The ratings for this stock are all over the place.

Ford Equity Research: Strong buy
Jaywalk: Hold
TheStreet.com: Sell
Market Edge: Long
ResearchTeam: Reduce

vickh said:   nycll said:   ^where do you get the idea that an mREIT is high risk?

actually I'm asking ??
so 19% w/o risk?


No. 19% over 1 year, which is 4 quarters so less than 5% per quarter. But the stock price will reflect the dividend payment (so it will drop about 5% ex-dividend date).

The only risk you would incur buying BEFORE ex-dividend date is if you are in a non-tax advantaged account (IRA, 401k, Roth, 529, etc.) because you will be taxed on the dividend amount.

Better to purchase at the open, on ex-dividend date. It's the same thing (sans the tax)

How you think getting 19%, without risk, instantly in one day is feasible? If that were the case, every mutual fund, ETF, investment bank would be ALL over this and not have a single down year.

cheezedawg said:   The ratings for this stock are all over the place.

Ford Equity Research: Strong buy
Jaywalk: Hold
TheStreet.com: Sell
Market Edge: Long
ResearchTeam: Reduce


It's because of many factors, think about these:

- How long has Fed Funds Rate been at near 0%? It doesn't stay this low forever.
- How long left until Federal Reserve ups interest rate? Very, very important. But also very uncertain as to "when"
- Did QE2 have any effect?
- Are there any chances of QE3/4/5/etc.?
- No one knows where mortgage rates are going.
- No one knows where home prices are going.
- What if the government stops backing FNMA, FMHLC, GNMA?
- Cost of borrowing can rise dramatically.
- Companies are unwinding positions as they delever, but some companies are taking on more leverage.

A lot of uncertainty in this space. I don't blame the analysts.

jkimcpa said:   fuzi0n said:   kantscholar said:   The general rule of thumb is that when a stock's dividend yield gets up into hat sizes, you want to avoid. I think that's a good rule to follow here.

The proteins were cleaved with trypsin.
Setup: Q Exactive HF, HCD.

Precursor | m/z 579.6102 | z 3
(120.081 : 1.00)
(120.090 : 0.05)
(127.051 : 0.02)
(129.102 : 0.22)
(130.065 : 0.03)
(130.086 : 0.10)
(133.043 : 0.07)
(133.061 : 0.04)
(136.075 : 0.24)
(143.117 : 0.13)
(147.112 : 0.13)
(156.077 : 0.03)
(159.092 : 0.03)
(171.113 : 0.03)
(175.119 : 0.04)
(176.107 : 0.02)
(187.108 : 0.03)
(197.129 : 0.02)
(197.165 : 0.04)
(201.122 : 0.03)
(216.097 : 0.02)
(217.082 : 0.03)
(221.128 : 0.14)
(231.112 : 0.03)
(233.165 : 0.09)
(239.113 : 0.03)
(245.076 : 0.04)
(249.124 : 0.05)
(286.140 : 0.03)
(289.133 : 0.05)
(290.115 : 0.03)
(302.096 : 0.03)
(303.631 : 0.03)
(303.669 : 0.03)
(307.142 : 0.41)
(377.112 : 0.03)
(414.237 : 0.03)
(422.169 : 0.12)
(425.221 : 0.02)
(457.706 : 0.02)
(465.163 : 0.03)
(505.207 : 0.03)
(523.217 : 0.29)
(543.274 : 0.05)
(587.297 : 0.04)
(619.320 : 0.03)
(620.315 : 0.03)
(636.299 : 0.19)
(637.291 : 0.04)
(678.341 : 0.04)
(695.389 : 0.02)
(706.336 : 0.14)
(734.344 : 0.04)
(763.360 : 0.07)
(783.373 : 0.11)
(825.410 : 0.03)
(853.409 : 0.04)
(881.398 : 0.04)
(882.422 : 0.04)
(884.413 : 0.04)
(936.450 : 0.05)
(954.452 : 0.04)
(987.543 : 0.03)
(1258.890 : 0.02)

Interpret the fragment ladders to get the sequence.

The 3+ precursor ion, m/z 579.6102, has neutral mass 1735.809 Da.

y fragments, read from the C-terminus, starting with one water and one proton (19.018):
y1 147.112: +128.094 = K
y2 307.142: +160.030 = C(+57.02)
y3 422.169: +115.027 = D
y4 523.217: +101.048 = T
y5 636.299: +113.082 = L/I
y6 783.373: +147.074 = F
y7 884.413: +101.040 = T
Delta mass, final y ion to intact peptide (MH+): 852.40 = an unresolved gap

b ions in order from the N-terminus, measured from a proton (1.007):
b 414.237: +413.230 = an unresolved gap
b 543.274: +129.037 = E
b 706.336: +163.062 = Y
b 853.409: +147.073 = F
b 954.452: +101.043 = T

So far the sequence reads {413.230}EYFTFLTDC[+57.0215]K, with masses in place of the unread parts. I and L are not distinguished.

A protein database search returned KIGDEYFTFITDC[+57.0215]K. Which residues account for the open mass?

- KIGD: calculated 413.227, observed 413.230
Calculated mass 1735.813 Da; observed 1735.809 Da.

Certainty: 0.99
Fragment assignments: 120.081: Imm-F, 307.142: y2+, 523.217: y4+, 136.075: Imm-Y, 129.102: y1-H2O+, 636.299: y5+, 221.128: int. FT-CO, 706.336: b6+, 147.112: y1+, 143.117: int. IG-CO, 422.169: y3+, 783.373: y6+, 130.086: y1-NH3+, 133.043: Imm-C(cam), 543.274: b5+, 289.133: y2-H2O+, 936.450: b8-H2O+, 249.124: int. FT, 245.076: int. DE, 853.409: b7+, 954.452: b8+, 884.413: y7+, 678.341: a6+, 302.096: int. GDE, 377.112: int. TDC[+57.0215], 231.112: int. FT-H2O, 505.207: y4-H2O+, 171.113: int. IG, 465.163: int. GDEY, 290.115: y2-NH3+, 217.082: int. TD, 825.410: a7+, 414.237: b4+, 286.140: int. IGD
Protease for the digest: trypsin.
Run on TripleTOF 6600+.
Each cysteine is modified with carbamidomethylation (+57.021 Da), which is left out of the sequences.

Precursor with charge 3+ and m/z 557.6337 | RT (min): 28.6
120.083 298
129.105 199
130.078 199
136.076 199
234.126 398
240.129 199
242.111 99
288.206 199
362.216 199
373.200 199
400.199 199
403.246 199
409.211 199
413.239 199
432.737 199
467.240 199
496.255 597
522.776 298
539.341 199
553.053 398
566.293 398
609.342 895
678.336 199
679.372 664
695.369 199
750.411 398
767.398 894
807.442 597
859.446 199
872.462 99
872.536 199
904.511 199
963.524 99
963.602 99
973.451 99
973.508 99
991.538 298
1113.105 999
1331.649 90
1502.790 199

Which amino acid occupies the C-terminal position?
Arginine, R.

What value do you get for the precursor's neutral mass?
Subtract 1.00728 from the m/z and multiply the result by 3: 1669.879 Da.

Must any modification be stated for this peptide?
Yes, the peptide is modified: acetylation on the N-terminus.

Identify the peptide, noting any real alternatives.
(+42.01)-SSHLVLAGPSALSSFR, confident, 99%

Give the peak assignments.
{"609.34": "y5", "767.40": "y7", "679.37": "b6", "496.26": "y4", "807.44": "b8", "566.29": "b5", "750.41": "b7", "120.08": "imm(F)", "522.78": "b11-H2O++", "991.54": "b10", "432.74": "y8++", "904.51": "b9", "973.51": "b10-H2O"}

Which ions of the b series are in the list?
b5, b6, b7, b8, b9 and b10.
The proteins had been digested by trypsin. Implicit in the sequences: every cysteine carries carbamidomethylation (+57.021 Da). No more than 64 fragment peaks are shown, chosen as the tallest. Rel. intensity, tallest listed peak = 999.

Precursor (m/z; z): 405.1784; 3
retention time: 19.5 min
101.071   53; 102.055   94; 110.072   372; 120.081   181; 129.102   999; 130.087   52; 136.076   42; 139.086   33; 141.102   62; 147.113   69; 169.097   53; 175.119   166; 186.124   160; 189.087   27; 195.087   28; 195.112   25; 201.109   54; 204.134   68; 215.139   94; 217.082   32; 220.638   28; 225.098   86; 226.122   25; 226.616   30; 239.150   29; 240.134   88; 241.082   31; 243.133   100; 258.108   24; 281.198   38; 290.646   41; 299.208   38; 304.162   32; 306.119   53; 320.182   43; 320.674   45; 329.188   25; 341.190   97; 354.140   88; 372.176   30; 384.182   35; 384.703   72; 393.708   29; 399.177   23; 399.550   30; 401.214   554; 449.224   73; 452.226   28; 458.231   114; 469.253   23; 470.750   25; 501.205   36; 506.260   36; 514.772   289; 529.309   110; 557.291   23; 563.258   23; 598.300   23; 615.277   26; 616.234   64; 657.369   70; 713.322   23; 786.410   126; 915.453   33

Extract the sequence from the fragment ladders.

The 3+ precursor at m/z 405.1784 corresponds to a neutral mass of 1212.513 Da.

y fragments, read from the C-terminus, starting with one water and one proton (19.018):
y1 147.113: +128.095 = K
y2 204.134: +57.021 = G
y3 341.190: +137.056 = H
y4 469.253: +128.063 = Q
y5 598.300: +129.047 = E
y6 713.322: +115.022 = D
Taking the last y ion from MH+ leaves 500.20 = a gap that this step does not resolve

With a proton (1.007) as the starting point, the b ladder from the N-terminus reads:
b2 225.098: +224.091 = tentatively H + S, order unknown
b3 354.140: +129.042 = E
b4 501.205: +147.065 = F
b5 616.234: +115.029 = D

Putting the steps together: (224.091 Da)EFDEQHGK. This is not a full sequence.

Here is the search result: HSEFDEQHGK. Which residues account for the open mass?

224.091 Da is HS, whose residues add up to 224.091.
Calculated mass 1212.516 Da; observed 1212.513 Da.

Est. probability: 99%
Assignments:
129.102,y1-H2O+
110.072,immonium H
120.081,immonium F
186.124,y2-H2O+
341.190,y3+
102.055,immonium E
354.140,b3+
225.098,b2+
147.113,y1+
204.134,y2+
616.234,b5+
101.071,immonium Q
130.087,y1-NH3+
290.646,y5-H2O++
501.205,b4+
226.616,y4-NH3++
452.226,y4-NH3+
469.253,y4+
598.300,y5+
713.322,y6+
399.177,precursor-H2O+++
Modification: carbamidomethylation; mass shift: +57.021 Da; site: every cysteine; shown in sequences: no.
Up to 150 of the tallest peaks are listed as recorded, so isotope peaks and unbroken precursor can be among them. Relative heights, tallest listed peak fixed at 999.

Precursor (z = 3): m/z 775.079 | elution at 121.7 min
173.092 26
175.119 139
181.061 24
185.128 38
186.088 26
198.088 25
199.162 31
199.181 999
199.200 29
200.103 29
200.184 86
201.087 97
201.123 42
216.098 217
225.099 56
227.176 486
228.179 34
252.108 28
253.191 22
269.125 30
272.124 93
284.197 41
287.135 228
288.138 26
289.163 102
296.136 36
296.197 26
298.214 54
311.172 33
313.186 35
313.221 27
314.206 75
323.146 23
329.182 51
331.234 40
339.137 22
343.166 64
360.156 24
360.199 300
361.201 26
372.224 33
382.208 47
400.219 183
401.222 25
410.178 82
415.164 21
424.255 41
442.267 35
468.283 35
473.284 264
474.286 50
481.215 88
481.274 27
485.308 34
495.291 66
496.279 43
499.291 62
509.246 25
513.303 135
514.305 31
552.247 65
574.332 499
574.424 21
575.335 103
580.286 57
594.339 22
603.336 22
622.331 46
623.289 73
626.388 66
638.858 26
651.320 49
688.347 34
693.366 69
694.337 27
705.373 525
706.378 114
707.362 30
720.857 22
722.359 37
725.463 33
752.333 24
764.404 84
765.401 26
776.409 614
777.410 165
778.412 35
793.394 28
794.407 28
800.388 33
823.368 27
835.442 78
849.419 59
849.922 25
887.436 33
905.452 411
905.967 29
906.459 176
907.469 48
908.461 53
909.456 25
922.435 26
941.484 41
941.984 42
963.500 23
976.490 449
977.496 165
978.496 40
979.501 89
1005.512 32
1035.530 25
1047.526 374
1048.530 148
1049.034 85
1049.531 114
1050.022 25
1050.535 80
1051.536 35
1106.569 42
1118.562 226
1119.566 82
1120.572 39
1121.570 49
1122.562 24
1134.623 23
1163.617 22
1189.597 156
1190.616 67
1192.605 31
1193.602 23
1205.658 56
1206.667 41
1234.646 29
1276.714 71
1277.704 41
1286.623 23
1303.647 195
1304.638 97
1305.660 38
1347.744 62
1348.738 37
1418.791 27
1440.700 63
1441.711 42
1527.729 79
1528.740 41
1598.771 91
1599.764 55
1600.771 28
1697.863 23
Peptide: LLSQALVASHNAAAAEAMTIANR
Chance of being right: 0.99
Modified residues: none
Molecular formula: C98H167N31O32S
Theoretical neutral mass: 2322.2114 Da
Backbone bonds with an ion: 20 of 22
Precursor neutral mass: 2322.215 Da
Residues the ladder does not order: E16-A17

Typically, but the reason it's 19% dividend is because it's a REIT (by law, must pass 90% of income paid to shareholders). Also, their business model is made for this type of environment. Borrow at 0%. Lend at 3-4%. Profit from the 2-3% spread, leveraged by 7.9X. That's their story.


You forgot a few things that follow that story. Interest rates tick up. Go insolvent. Get bailed out by government. Shareholders get wiped out. Repeat.


Yes, that certainly can happen, but not all mREITs are created equal. Each has their own target leverage amount (5X, 8X, etc.), some have different strategies (agency MBS, non-agency MBS, fixed vs. variable, etc.), different management teams, different objectives. Some may be here in 5, 10, 20 years, some may not.

Not all mREITs are created equal. Just like investment banks: Bear Sterns, Lehman Brothers, Merrill Lynch, Morgan Stanley, Goldman Sachs. Each have different goals, strategies, leverage amounts, etc. Leverage can make you a ton of money, but could wipe you out like BSC, LEH (and I guess MER as well).

fuzi0n said:   

No. 19% over 1 year, which is 4 quarters so less than 5% per quarter. But the stock price will reflect the dividend payment (so it will drop about 5% ex-dividend date).

The only risk you would incur buying BEFORE ex-dividend date is if you are in a non-tax advantaged account (IRA, 401k, Roth, 529, etc.) because you will be taxed on the dividend amount.

Better to purchase at the open, on ex-dividend date. It's the same thing (sans the tax)